Art therapy, no matter what type of disability a child has, was found to be an effective tool to incorporate in a program. Despite its lack of use within schools and how relatively new this has been found to be, with more studies on the subject matter, it is possible to ensure proper development of disabled children. The artwork of children under art therapy has found to increase in detail throughout the duration of the program, suggesting that the child’s individual abilities are increasing and providing ways for a child to cope with their disability. Special Education involves many students, as well as those who are placed into it even after being under general education for years. It can be inferred that something lacks within these children and the use of focused attention and creativity involved with art therapy can increase the possibility of long-term success in life. Building communication skills, self-awareness, balancing emotions and ego strengths has also been found in children who were under art therapy. Giftedness and using art therapy alone should also be examined to support effectiveness throughout the entire population of students in schools.


1.)                           Concordia University not only provides information on the uses of art therapy, this web site covers all creative art therapies. Along with art this includes: drama and music therapy.


2.)                           Within the New Horizons for Learning web site, E.C. Jarboe proposes the benefits of art therapy as a part of full inclusion in school settings.

3.)                           For additional researches of the effects of art therapy on various disabilities, to name a few this web site includes its benefits to children with autism, coping bereavement, and abusive backgrounds. Therapy-Research.htm


Carter, J.L. (1979). Art therapy and learning disabled children. Art Psychotherapy, 6, 51 – 56.

Henley, D. (1998). Art therapy in a socialization program for children with attention deficit hyperactivity disorder. American Journal of Art Therapy, 37(1), 2 – 11.

Hume, S.C. and Hiti, J.N. (1988). A rationale and model for group art therapy with mentally retarded adolescents. The American Journal of Art Therapy, 27, 2 – 12.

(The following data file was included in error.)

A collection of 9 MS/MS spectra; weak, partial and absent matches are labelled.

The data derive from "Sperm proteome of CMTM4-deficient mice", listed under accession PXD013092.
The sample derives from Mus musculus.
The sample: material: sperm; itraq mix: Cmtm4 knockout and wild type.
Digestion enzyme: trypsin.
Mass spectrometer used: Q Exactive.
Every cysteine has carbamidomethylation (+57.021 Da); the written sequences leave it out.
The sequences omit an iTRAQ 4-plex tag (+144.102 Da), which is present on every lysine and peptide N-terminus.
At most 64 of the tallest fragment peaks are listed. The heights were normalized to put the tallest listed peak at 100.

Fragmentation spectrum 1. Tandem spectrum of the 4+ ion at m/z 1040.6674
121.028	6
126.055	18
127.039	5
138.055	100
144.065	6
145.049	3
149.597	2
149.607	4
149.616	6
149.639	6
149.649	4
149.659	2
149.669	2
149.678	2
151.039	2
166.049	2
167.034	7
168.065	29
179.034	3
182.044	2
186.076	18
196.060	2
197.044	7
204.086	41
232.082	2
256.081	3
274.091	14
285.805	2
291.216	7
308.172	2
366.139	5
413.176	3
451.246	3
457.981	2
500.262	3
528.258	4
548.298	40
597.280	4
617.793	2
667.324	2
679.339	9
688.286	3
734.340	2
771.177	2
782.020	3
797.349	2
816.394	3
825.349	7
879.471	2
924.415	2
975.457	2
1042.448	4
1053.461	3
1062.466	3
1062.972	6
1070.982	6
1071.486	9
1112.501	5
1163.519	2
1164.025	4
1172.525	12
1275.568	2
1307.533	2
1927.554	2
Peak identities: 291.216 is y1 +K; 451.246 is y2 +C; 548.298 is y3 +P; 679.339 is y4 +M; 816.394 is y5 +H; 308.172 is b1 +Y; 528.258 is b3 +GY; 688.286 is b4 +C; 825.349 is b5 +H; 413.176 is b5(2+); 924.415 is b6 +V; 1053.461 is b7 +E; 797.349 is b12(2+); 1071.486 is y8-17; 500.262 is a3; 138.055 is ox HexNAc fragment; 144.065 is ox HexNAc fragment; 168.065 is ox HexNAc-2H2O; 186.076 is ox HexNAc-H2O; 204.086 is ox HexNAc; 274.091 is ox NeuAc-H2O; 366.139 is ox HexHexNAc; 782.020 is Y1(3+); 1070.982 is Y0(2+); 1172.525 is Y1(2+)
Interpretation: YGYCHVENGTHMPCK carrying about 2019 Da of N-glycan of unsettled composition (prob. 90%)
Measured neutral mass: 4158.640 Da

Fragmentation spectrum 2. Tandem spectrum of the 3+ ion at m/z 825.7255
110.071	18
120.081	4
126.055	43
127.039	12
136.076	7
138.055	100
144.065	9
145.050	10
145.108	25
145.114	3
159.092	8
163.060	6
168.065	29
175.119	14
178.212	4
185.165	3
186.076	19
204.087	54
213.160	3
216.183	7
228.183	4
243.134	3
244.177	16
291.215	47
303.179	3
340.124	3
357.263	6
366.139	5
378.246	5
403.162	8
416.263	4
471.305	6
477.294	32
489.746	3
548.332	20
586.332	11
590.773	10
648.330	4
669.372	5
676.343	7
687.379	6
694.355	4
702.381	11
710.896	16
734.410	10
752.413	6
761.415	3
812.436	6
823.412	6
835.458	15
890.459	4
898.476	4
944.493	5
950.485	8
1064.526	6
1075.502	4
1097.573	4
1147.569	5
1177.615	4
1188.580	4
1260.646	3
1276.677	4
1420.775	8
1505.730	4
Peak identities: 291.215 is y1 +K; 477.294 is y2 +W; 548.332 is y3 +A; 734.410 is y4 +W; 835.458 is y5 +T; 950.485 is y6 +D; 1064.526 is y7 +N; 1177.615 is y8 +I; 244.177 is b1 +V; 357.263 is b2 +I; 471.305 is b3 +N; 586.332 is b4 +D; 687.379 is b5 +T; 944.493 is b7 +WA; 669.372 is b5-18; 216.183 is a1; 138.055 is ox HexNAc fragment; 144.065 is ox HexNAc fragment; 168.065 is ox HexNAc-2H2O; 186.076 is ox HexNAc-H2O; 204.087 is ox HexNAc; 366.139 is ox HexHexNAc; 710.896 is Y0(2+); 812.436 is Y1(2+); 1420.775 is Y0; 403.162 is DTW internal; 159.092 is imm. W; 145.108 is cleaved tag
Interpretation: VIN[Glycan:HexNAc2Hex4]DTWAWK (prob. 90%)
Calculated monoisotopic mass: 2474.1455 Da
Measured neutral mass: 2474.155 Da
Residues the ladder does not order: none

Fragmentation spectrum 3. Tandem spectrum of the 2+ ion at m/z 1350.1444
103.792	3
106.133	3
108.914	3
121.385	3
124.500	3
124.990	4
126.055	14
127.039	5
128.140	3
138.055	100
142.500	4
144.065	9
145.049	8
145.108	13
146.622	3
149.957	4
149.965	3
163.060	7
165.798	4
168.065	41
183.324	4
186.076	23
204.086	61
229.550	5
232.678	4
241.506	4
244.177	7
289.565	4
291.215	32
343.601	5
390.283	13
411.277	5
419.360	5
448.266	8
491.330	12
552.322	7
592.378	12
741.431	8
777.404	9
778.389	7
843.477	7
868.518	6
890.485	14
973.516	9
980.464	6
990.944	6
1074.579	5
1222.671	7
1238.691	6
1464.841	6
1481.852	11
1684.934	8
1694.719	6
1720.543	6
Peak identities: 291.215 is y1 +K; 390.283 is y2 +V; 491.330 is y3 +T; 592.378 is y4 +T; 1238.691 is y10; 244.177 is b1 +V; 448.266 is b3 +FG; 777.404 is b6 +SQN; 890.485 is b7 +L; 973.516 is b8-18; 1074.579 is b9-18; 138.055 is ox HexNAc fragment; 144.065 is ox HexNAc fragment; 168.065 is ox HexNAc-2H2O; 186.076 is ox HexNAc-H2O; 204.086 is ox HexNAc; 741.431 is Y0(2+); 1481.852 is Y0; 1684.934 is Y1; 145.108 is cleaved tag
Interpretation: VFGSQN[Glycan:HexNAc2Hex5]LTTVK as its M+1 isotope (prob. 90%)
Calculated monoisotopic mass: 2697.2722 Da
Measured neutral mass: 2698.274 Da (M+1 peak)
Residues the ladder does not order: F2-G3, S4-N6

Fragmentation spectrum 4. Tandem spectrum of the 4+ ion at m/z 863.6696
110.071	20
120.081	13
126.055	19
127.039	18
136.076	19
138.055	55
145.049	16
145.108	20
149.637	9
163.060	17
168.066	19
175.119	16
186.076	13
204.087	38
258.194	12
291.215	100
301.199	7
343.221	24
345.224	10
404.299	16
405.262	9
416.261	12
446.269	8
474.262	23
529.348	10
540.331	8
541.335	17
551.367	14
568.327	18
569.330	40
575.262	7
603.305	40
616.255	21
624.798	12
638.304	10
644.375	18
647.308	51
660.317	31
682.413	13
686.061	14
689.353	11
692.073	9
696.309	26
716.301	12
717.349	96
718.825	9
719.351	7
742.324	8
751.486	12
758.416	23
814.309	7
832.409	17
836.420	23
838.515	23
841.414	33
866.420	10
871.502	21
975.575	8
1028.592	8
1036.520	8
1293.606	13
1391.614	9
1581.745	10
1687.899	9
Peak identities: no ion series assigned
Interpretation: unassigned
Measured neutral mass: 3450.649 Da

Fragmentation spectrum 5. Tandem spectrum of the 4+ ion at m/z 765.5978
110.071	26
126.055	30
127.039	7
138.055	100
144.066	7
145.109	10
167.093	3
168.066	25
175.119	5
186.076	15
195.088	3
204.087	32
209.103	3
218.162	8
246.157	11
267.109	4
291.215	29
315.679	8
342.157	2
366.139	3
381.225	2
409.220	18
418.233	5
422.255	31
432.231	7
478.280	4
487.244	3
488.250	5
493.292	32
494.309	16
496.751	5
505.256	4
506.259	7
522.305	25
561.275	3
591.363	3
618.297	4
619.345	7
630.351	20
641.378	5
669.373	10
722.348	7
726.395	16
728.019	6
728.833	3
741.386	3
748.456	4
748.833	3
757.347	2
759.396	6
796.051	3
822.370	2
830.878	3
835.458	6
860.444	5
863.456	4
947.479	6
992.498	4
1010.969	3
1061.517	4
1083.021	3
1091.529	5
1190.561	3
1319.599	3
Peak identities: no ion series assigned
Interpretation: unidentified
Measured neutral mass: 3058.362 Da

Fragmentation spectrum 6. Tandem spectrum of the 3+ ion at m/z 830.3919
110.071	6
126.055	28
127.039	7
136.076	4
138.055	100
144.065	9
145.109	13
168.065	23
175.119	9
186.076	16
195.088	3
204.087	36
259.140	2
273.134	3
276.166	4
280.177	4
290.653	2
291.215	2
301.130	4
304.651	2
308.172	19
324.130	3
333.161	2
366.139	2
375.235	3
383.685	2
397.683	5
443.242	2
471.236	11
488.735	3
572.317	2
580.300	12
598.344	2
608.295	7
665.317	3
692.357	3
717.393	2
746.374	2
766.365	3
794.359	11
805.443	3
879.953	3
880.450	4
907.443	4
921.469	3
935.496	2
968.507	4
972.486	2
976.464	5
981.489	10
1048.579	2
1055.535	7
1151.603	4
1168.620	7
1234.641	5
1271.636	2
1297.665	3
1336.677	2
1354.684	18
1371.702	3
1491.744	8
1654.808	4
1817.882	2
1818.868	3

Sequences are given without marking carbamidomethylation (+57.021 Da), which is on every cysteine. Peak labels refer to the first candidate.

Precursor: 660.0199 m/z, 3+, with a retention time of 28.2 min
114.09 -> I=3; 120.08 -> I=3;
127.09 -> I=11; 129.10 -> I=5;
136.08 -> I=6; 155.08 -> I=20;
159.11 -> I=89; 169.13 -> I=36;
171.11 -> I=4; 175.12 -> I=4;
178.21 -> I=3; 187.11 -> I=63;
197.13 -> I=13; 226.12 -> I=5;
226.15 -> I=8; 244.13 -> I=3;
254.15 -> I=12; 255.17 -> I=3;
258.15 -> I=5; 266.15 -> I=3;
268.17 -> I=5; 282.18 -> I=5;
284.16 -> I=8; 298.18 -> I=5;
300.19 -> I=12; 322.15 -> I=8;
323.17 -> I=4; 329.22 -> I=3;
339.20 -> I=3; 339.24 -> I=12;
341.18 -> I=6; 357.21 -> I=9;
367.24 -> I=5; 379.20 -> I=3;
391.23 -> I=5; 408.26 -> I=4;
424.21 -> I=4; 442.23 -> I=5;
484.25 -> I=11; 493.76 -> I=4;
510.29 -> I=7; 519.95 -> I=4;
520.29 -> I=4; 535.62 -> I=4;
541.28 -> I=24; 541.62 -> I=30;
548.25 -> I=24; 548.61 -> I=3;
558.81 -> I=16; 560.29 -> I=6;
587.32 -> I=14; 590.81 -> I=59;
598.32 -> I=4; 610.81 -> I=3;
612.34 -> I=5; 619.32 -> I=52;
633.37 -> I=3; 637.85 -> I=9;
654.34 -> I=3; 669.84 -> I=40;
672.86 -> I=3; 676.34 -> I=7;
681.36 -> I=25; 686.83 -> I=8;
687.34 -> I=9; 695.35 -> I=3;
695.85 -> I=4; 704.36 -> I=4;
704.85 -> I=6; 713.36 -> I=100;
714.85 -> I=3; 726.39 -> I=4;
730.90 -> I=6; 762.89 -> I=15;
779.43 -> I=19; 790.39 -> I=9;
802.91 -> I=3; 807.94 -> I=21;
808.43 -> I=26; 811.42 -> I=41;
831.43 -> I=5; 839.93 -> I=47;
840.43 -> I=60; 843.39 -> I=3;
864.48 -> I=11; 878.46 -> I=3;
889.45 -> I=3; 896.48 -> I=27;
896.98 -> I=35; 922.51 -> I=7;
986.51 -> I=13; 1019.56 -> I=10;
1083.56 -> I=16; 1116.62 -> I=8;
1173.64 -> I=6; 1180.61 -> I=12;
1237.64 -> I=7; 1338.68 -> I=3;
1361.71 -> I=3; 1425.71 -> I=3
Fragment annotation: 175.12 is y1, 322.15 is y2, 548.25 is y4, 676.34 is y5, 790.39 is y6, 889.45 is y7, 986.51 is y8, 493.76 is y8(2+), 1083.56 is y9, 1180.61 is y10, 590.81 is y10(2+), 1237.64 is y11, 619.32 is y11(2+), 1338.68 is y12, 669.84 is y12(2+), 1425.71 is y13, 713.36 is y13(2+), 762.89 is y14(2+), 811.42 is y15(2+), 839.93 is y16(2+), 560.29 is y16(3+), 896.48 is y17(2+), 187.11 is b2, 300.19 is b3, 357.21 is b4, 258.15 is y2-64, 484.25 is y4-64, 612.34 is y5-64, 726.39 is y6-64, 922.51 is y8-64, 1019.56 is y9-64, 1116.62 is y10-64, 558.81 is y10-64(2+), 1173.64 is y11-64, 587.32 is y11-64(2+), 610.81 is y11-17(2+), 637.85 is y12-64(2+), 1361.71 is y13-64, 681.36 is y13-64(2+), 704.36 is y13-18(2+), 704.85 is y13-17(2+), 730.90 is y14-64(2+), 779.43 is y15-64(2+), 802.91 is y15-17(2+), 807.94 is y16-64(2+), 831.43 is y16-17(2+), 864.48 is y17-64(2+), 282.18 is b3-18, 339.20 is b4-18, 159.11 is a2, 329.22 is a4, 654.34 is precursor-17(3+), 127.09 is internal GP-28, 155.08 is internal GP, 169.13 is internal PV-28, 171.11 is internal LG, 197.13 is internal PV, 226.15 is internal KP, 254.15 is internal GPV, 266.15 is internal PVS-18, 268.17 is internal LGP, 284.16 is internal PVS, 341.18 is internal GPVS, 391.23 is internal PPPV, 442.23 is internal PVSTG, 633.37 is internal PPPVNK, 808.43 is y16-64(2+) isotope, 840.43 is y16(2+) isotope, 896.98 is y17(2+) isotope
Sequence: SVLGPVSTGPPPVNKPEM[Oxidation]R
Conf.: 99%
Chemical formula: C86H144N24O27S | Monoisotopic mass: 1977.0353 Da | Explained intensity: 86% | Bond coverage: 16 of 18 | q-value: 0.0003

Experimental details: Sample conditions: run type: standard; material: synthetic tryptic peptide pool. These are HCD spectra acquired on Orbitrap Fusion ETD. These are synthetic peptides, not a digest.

Kornreich, T.Z. and Schimmel, B.F. (1991). The world is attacked by great big snowflakes: Art therapy with an autistic boy. The American Journal of Art Therapy, 29, 77 – 84.

Prager, A. (1993). The art therapist’s role in working with hospitalized children. American Journal of Art Therapy, 32(1), 2 – 10.

Sommers, S. (1977). Marionette making and self-awareness. American Journal of Art Therapy, 16, 51 – 54.

Steinhardt, L. (1995). Long-term creative therapy with a borderline psychotic boy. American Journal of Art Therapy, 34, 43 – 49.

Sundaram, R. (1995). In focus: Art therapy with a hospitalized child. American Journal of Art Therapy, 34(1), 2 – 7.

Thompson, L. (1982). Movement therapy and the specific use of polarities with developmentally disabled children. Pratt Institute Creative Arts Therapy Review, 3, 33 – 40.

Turnbull, R., Turnbull, A., Shank, M., and Smith, S.J. (2004). Exceptional Lives Special Education in Today’s Schools (Fourth Edition). Columbus, OH: Pearson Prentice Hall.

Zamierowski, M.J. (1980). The integration of psychoanalytical and neurophysiological approaches into an art therapy framework for the treatment of children with learning disabilities. Pratt Institute Creative Arts Therapy Review, 1, 31 – 36.

This website is a service learning project by the students of "Psychology of the Exceptional Child" at Frostburg State University.  Manager of web page and project: Dr. Megan E. Bradley